This programme has prompted a backlash from the gypsy community.  There has being a massive internet revolution and complaints to channel 4 as well as 175,000 facebook fans. The Guardian has called it a platform for bigotry and this resulted in a change of the sound track so that it was less mockery.

Channel 4 has been rumbled for presenting documentary as fact and this programme has prompted an unfinished business and the debate will still carry. The programme was entertainment and should have been clearly labelled as such he added.

Mr Bowers also mentioned that his greatest objection to the programme is not what was in it but rather what could have been in it. There are lots of untold story about the gypsy community. The programme could have looked at  Roma as the fastest growing community, the forced sterilisation of gypsy women, the educational segregation they experience, poverty, crime and also the trafficking of gypsies from Europe.

This programme has left some viewer genuinely surprised as well as fuelled more hatred. There is a great deal of debate going on about representation and non-gypsies are left confused. However the silver lining he sees, is the programme has granted his community a huge media attention.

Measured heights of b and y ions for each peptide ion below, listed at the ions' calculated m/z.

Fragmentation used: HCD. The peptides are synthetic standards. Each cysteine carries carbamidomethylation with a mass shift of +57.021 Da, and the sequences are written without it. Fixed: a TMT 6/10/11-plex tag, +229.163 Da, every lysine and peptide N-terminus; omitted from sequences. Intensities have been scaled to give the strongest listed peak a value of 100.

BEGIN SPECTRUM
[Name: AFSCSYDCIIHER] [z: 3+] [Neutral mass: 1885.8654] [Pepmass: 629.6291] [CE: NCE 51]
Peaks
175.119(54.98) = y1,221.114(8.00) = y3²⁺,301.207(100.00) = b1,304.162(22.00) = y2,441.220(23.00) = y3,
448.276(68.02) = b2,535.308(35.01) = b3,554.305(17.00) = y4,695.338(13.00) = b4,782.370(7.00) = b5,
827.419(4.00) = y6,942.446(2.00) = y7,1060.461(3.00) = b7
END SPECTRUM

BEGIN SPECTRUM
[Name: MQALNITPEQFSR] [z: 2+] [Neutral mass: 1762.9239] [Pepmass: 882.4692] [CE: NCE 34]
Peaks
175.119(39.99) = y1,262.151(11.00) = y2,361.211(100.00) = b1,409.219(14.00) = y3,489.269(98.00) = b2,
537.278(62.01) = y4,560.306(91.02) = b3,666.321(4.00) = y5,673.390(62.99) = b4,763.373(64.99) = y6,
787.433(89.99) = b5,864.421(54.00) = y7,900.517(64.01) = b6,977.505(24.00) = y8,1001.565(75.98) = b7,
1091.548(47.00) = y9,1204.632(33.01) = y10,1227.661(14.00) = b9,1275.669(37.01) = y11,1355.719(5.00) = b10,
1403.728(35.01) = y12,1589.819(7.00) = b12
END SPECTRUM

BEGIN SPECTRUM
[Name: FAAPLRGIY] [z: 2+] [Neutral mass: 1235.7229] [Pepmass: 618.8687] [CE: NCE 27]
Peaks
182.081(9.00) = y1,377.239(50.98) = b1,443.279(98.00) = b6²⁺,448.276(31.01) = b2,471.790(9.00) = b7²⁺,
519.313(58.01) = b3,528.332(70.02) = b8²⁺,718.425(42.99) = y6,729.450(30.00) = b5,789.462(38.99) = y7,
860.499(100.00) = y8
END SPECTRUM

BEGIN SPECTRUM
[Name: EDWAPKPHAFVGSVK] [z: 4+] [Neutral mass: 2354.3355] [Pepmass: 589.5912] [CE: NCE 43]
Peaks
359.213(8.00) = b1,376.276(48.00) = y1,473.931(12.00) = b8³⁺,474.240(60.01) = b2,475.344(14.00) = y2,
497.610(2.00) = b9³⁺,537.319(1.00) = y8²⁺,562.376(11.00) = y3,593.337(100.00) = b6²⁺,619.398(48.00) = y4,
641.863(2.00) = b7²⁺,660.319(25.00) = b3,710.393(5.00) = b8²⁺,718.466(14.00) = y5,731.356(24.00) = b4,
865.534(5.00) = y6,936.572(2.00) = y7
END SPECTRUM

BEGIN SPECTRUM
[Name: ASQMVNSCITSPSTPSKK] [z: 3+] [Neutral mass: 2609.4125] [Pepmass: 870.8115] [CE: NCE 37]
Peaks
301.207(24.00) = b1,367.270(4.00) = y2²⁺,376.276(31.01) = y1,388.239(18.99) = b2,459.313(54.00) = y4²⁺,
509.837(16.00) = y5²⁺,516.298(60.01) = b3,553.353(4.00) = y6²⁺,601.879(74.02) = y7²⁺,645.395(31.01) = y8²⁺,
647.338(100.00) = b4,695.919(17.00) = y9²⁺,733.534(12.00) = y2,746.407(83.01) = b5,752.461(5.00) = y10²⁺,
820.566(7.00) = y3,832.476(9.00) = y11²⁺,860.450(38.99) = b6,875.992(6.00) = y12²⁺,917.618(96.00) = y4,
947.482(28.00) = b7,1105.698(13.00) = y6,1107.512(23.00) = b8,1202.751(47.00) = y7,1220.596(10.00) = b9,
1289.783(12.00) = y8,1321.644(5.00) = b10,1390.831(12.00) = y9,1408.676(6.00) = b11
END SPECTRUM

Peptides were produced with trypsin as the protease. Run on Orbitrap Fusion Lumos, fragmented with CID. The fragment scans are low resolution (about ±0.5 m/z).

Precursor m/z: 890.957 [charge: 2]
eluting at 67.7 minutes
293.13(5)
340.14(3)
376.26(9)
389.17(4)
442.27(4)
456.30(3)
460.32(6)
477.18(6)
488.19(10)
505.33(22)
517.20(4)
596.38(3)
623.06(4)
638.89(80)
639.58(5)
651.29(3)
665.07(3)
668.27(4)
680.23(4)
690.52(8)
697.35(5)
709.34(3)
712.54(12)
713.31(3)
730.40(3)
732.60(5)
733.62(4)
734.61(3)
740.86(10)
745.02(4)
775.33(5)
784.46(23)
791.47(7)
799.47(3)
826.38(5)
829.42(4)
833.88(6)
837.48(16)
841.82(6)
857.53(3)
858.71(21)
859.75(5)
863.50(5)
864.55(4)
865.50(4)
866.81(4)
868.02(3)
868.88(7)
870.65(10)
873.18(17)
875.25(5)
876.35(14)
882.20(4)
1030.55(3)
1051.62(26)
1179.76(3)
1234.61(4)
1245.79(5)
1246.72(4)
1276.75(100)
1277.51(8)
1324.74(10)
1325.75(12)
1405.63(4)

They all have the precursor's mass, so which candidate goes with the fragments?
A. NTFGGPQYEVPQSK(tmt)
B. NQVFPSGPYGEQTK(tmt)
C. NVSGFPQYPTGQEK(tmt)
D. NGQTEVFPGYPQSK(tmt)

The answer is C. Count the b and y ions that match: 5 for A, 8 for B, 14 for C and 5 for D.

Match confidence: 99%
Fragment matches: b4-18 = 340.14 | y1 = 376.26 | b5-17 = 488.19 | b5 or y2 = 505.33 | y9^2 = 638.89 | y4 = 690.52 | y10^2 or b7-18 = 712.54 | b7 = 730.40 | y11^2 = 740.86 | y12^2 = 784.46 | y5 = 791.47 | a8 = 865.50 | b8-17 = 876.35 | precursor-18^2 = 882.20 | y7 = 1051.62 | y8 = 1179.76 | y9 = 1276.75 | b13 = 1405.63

He concluded that “being gypsy is not defined by life style but rather by bloodline. We have a language and an identity.

When asked if the gypsy community was a secretive one he boldly replied “no”. We are just like everybody else and we just want to live our lives. Most of us don’t live in caravans anymore he added.

Teletubbies: “Eh-OH, Uh-Oh”

 Award winning British producer, writer and composer, Andrew Davenport, was speaker for Thursday’s Coventry conversations.

Dubbed as ‘the J K Rowling of the under fives’, his charisma held the attention of eager adults who were ready to hear all about the children’s series that took the nation by storm.

His presentation was about two of the works he is most associated with: Teletubbies and In the Night Garden. The aim of his creation with Anne Wood was to connect with the universal experience of childhood.

Davenport, a speech scientist by background said: “Playing is an important thing to look at in child development. Child play tells us a lot about their cognitive and social development.”

Teletubbies was aimed at pre-school children and this he described as the most important stage in the development of a child. In The Night Garden however was aimed at children over 3 years of age. He also added that a new language emerges in play before it comes out in the real world: “with Teletubbies came a whole new infantile language.”

Teletubbies was shot in the beautiful grassy landscape of Stratford upon Avon giving it a sense of reality. The visual work is effective in the way it appealed to children and the vast landscape also allowed for things to be described as ‘here’, ‘there’ and ‘over there’. The visual positioning is a way of communicating to children that even though things may be in the distance – ‘over there’ – and they couldn’t see it, it still exited.

The Teletubbies, aired by BBC on the 31st of March 1999, became a critical as well as a commercial success in Britain with 19 people placing calls to the BBC calling it infantile and silly. Some saw it as dumping the British culture and although most people thought of the programme as silly, the audience didn’t find it so.